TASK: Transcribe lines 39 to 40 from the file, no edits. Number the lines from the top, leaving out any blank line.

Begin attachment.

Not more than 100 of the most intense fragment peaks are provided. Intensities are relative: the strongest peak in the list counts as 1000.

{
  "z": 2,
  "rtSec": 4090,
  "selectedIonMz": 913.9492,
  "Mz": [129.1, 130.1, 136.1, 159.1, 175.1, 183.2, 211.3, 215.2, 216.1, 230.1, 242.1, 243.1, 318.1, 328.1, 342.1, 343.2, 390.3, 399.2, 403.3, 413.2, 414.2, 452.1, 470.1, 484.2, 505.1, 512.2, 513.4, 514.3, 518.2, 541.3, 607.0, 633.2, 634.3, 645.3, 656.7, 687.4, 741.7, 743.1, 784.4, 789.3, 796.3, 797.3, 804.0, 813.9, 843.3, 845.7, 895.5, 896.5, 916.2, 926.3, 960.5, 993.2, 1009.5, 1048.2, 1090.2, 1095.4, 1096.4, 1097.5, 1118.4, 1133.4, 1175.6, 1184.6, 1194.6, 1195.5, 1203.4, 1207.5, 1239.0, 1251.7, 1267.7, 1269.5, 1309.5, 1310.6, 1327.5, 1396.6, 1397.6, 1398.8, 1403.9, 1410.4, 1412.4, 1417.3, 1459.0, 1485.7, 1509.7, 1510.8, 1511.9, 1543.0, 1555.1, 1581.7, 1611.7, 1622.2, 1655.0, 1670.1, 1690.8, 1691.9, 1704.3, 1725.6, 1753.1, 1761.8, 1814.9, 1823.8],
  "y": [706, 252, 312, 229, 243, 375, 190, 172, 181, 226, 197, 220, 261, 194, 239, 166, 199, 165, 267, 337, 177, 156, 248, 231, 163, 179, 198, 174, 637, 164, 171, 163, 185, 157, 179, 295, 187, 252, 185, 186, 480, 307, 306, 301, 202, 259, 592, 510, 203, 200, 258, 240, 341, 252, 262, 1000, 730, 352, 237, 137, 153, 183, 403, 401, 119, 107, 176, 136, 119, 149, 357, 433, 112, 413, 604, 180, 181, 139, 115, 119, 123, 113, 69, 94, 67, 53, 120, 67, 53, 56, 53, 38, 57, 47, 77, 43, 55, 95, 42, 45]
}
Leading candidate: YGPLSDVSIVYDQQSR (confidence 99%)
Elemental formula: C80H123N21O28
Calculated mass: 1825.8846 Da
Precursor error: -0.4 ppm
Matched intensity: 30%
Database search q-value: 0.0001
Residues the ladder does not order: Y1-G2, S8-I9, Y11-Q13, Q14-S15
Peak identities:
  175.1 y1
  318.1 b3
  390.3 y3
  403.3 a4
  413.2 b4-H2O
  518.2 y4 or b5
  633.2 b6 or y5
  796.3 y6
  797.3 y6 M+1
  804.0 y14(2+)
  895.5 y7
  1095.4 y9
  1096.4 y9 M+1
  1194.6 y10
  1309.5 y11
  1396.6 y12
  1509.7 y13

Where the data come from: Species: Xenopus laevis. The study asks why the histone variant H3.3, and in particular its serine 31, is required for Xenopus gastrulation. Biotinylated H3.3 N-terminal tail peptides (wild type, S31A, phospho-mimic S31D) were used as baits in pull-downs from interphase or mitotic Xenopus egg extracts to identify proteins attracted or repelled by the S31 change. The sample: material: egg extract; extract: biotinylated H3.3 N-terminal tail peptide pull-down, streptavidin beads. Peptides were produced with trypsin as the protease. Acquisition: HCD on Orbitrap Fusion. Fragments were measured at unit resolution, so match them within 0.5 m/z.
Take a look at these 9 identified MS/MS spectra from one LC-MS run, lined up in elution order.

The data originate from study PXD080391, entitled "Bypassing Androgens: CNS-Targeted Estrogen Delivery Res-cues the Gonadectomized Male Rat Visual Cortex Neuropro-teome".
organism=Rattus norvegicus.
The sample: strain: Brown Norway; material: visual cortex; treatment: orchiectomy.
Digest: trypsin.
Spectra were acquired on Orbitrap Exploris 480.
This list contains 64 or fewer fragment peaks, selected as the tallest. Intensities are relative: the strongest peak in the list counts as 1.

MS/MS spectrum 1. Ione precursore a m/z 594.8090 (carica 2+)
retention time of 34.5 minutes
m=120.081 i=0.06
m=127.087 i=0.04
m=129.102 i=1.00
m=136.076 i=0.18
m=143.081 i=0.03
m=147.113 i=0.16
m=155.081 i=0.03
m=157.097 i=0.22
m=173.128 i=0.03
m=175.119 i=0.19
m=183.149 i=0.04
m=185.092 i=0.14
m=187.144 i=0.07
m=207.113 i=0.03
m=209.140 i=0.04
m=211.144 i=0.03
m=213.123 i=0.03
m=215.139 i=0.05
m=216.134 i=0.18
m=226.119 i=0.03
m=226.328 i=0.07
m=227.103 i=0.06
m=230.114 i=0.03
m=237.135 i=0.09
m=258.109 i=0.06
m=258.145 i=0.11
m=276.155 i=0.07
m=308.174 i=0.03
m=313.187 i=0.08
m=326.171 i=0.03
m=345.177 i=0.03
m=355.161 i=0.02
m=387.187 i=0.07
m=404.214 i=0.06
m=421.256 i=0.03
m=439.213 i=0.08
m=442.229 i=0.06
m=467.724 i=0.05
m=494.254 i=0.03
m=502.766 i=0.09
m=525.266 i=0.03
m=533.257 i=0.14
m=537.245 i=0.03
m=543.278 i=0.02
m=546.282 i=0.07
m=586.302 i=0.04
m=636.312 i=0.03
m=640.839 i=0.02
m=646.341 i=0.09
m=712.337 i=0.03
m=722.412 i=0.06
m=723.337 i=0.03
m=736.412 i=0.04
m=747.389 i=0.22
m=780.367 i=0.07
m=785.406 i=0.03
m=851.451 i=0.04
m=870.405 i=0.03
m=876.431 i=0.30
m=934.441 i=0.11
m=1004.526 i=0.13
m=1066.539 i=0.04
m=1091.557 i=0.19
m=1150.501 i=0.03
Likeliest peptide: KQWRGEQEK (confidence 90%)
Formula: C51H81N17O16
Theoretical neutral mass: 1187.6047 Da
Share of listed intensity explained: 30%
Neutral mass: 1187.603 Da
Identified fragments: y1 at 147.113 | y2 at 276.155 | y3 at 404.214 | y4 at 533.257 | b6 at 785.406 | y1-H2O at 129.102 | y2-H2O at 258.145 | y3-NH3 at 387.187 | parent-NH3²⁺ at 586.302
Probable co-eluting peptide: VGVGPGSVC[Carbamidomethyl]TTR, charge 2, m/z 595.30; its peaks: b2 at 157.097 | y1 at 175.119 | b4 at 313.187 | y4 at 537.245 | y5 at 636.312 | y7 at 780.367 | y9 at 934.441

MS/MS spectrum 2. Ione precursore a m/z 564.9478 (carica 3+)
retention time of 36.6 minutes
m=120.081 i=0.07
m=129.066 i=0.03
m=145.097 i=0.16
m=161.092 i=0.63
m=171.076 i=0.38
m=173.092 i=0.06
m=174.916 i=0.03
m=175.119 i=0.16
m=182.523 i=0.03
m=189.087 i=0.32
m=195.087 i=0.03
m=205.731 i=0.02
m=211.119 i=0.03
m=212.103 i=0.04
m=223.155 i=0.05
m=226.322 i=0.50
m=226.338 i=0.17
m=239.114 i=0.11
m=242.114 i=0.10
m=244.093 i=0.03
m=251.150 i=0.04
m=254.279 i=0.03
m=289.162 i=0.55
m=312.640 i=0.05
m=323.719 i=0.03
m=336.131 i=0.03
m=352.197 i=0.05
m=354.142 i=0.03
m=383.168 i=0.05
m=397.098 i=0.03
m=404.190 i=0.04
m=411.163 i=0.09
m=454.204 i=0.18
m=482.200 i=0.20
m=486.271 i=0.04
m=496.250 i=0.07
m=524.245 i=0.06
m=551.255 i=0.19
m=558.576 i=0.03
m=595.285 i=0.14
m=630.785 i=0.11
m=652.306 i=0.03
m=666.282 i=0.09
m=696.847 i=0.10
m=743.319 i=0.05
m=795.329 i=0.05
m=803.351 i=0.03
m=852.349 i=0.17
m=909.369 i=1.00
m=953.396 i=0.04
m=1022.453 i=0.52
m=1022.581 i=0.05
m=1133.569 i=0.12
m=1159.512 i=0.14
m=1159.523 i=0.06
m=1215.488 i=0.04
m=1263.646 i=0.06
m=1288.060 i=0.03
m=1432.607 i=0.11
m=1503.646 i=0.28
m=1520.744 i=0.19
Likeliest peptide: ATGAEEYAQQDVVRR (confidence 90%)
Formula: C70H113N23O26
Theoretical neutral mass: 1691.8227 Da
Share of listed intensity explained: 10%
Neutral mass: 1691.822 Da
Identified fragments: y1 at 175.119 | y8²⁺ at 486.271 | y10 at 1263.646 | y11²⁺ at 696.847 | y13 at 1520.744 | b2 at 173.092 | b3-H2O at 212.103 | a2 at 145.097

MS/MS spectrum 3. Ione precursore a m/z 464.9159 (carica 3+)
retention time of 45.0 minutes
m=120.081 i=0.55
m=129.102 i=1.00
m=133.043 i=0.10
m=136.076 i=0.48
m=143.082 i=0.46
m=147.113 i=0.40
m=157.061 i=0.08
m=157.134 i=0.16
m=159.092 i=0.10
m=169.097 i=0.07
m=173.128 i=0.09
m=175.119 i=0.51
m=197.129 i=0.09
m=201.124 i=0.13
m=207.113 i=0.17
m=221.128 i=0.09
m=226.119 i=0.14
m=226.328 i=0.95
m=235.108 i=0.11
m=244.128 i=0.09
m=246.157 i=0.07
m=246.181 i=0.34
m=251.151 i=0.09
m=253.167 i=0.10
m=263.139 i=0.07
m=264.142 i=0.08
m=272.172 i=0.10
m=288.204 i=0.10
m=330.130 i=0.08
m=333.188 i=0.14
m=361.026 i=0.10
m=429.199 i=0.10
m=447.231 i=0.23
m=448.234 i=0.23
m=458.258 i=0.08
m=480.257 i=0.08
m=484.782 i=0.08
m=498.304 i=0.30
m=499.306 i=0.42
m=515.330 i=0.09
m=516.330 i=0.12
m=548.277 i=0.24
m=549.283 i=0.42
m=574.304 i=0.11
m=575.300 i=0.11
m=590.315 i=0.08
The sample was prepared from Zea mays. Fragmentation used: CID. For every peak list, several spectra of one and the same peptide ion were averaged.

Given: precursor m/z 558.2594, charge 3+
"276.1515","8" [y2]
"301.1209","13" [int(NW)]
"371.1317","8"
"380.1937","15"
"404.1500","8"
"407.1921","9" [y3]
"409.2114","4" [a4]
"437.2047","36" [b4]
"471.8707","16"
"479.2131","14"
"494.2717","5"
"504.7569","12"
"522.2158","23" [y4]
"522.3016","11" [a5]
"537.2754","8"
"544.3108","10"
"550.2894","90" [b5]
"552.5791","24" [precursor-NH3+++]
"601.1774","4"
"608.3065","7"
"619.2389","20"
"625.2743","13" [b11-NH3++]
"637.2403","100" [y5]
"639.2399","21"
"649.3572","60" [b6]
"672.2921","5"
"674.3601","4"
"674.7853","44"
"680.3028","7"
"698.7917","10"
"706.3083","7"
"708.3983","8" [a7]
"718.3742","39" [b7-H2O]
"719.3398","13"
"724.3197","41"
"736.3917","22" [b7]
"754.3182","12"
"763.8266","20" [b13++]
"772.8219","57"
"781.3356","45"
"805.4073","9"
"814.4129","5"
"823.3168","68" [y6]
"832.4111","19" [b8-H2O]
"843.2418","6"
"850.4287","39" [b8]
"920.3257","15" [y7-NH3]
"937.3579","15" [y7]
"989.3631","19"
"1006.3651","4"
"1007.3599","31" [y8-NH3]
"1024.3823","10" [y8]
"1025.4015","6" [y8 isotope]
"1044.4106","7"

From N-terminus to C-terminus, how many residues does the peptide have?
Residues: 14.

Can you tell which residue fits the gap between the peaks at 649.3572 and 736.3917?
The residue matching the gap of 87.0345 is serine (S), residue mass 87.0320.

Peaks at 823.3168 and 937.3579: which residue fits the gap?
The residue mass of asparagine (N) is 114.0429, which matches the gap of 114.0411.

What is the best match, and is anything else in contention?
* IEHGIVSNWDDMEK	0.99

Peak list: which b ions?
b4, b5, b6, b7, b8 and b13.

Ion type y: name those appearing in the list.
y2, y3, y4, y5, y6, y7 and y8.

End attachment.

Digest: trypsin.
Spectra were acquired on Orbitrap Exploris 480.